Variety Good for You Good for Baby

Variety certainly is the spice of life—especially when it comes to forming good eating habits for your baby. Offering your baby a wide variety of foods with different flavors, colors, shapes, and textures helps ensure that his or her nutrition needs are met. Variety makes mealtime more fun, too! As an aside, babies perceive sweet tastes first; both amniotic fluid and breast milk are sweet. Other taste perceptions develop during a baby's first year.

Like you, your baby may like some foods better than others. That's normal. Likes and dislikes may change from week to week. Continue to offer food variety. You may offer a new food or flavor eight to ten times before a child accepts it—so keep trying. If not now, try again in a few days. Don't let your own food biases limit your baby's preferences. Your baby or toddler may like those foods!

Learning to enjoy a variety of solid foods helps establish a lifetime of good eating habits. This is why variety is so important, even in the early years.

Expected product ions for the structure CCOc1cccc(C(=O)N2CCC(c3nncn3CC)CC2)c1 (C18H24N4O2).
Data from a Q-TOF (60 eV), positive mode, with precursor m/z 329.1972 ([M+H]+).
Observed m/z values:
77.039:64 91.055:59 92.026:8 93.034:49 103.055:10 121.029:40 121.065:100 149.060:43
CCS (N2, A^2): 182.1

Fruits and Vegetables

They're good sources of vitamin C, beta carotene, other nutrients, and phytonutrients. By offering these foods frequently at mealtime, children become familiar with fruit and vegetable flavors. That helps set the stage for accepting and enjoying them throughout life.

Consider these tips for encouraging your baby to eat and enjoy vegetables and fruits. Introduce them in any order. If you want to start with applesauce, bananas, and carrots, that's fine. Offer new flavors along with familiar vegetables and fruit. Respect what your baby likes and may not like. No one fruit or vegetable is essential for health, so relax. Start now by encouraging a rainbow of colorful vegetables and fruits. The goal? Learning to like as many vegetables and fruits as possible.

Breads, Cereals, and Other Grain Foods

Offer iron-fortified cereal to babies and toddlers. To enhance iron absorption, serve those that contain iron along with foods that contain vitamin C, such as fruits and fortified infant juices. Other grain products include soft, cooked pasta or rice, soft breads, dry cereals, crackers, and teething biscuits.

Caution with high-fiber foods: Some high-fiber cereals, such as bran, are low in calories yet high in bulk. Avoid offering large amounts of them to infants; they fill a small stomach without providing many nutrients or calories. Infants and young children can get enough fiber from a variety of foods.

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Green Smoothies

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